Some businesses only do well when someone else is having a terrible day. While the US economy is eyeing the worst state since the Great Depression, bankruptcy attorneys see blue skies. According to Fortune, job listings “for bankruptcy attorneys have tripled since January on online job board ZipRecruiter, while postings across all industries have fallen 48%.”
Collection and Repo Agents
Lawyers aren’t the only ones who have to swoop in during tough times. Collections agencies see huge increases in traffic during recessions, although it’s a double-edged sword: the last downturn showed that as work for collections agents increased, profits decreased because they were collecting smaller sums and cutting their profit margins.
Repo services see a huge surge of repossessions early on in a recession, but it doesn’t last. If the economic stagnation lasts for more than a year or two, there are simply fewer cars left to repossess.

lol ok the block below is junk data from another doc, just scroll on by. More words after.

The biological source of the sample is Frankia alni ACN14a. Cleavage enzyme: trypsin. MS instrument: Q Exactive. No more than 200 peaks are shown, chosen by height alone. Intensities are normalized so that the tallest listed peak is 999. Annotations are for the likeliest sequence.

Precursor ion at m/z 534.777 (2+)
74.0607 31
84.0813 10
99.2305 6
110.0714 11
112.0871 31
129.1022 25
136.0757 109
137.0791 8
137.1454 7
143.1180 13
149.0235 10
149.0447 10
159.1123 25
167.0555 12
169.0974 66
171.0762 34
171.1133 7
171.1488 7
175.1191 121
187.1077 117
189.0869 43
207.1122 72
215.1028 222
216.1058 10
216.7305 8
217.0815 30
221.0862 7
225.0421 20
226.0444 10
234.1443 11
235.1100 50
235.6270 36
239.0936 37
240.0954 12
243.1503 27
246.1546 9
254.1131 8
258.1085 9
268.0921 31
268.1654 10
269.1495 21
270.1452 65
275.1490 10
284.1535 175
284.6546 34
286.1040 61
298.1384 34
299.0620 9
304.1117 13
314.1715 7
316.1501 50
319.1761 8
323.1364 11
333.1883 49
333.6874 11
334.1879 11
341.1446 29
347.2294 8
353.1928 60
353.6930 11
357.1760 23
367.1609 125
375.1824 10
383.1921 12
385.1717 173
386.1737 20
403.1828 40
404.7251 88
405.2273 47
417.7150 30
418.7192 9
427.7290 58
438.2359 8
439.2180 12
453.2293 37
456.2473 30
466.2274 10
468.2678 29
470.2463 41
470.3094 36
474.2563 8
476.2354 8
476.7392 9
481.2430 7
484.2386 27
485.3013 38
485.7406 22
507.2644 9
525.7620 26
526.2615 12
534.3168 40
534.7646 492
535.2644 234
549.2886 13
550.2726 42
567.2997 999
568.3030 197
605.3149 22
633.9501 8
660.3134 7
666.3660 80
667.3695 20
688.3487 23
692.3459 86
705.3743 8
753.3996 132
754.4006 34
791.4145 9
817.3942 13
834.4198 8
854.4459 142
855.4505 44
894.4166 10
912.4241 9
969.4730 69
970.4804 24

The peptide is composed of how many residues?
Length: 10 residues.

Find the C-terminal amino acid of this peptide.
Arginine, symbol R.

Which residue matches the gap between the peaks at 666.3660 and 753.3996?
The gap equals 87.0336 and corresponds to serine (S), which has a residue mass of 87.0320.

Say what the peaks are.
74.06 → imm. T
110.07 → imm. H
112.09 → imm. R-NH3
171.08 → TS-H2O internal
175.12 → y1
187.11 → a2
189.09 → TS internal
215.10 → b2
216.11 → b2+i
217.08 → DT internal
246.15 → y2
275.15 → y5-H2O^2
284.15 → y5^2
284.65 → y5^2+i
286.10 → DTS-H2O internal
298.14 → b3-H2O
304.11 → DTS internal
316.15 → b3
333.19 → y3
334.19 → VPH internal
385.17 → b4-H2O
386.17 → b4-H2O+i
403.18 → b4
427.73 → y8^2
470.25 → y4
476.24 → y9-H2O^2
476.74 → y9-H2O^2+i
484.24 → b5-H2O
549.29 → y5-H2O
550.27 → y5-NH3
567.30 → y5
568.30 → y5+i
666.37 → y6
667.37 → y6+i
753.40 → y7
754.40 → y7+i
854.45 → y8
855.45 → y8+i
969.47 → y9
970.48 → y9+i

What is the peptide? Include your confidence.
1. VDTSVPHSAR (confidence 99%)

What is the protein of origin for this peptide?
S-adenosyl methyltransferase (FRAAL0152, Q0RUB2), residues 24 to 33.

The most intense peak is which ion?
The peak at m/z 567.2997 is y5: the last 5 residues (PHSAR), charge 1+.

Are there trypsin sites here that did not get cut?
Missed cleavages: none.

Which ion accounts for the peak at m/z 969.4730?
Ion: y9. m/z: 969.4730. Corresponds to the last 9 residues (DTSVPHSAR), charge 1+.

The failure of garbage pickup is one of the most commonly-cited signifiers of infrastructure failure. Expect garbage disposal to be one of the last services to be cut or reduced. Barron’s notes that “80% of sales are service-based and not tied to the health of the overall economy.”
How to Make Your Business More Recession-Resistant
Regardless of what your business is, there are steps you can take to minimize the damage of an oncoming recession.
Cut Nonessential Spending
Capital investments, major new product launches, and the company retreat need to be put on hold during a downturn. Save that capital for the essentials that will power your organization through tough times and let you outperform your competitors.
“However, this does not mean cutting cheap but morale-boosting expenses like cake for birthdays,” writes Gregory Go at American Express. Hold onto coffee and snacks to keep your staff as content as possible.
Reduce Your Inventory
The big reserves of product you are storing might have just become “nonessential.” As consumer spending slows, you can keep less inventory on hand. Start with inventory that sells slowly and/or has the thinnest profit margin.
With possible reductions in inventory, work hours, workload, and even staff, you might have unused space. In this case, consider subleasing the unused space to make up some of the difference.
Strengthen Relationships With Existing Customers